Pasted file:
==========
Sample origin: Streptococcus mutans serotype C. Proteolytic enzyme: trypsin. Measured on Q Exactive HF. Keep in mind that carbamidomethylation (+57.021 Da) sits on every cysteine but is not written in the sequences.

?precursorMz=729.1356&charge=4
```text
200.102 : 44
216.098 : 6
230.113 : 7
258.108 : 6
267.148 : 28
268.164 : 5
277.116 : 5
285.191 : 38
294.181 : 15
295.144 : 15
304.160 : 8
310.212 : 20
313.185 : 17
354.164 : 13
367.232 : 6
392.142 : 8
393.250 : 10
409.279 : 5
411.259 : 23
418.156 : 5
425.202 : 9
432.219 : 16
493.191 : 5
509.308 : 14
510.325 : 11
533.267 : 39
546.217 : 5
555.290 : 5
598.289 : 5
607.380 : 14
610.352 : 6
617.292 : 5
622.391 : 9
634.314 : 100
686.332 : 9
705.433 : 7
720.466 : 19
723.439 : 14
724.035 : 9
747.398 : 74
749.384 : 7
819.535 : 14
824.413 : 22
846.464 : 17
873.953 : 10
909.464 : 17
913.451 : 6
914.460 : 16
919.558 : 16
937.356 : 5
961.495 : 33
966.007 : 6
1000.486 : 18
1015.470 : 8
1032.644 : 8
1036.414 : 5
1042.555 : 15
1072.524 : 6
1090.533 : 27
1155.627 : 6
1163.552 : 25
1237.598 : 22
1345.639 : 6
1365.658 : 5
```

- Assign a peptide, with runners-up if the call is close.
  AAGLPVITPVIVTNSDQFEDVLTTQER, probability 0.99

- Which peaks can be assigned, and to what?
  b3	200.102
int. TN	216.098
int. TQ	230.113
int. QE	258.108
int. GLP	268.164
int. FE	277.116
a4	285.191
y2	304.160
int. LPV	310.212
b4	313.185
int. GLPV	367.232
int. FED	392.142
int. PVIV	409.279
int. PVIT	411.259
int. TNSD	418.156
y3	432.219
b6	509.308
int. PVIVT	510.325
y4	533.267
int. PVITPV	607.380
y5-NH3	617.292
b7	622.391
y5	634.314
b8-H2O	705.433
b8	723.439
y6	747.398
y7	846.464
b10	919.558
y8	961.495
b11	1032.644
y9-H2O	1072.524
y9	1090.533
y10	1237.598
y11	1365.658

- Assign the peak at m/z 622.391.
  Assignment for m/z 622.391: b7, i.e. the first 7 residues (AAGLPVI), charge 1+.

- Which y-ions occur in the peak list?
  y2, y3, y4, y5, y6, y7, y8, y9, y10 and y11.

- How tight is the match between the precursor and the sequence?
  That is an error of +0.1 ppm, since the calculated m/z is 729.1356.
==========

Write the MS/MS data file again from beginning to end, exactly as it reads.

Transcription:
Sample origin: Streptococcus mutans serotype C. Proteolytic enzyme: trypsin. Measured on Q Exactive HF. Keep in mind that carbamidomethylation (+57.021 Da) sits on every cysteine but is not written in the sequences.

?precursorMz=729.1356&charge=4
```text
200.102 : 44
216.098 : 6
230.113 : 7
258.108 : 6
267.148 : 28
268.164 : 5
277.116 : 5
285.191 : 38
294.181 : 15
295.144 : 15
304.160 : 8
310.212 : 20
313.185 : 17
354.164 : 13
367.232 : 6
392.142 : 8
393.250 : 10
409.279 : 5
411.259 : 23
418.156 : 5
425.202 : 9
432.219 : 16
493.191 : 5
509.308 : 14
510.325 : 11
533.267 : 39
546.217 : 5
555.290 : 5
598.289 : 5
607.380 : 14
610.352 : 6
617.292 : 5
622.391 : 9
634.314 : 100
686.332 : 9
705.433 : 7
720.466 : 19
723.439 : 14
724.035 : 9
747.398 : 74
749.384 : 7
819.535 : 14
824.413 : 22
846.464 : 17
873.953 : 10
909.464 : 17
913.451 : 6
914.460 : 16
919.558 : 16
937.356 : 5
961.495 : 33
966.007 : 6
1000.486 : 18
1015.470 : 8
1032.644 : 8
1036.414 : 5
1042.555 : 15
1072.524 : 6
1090.533 : 27
1155.627 : 6
1163.552 : 25
1237.598 : 22
1345.639 : 6
1365.658 : 5
```

- Assign a peptide, with runners-up if the call is close.
  AAGLPVITPVIVTNSDQFEDVLTTQER, probability 0.99

- Which peaks can be assigned, and to what?
  b3	200.102
int. TN	216.098
int. TQ	230.113
int. QE	258.108
int. GLP	268.164
int. FE	277.116
a4	285.191
y2	304.160
int. LPV	310.212
b4	313.185
int. GLPV	367.232
int. FED	392.142
int. PVIV	409.279
int. PVIT	411.259
int. TNSD	418.156
y3	432.219
b6	509.308
int. PVIVT	510.325
y4	533.267
int. PVITPV	607.380
y5-NH3	617.292
b7	622.391
y5	634.314
b8-H2O	705.433
b8	723.439
y6	747.398
y7	846.464
b10	919.558
y8	961.495
b11	1032.644
y9-H2O	1072.524
y9	1090.533
y10	1237.598
y11	1365.658

- Assign the peak at m/z 622.391.
  Assignment for m/z 622.391: b7, i.e. the first 7 residues (AAGLPVI), charge 1+.

- Which y-ions occur in the peak list?
  y2, y3, y4, y5, y6, y7, y8, y9, y10 and y11.

- How tight is the match between the precursor and the sequence?
  That is an error of +0.1 ppm, since the calculated m/z is 729.1356.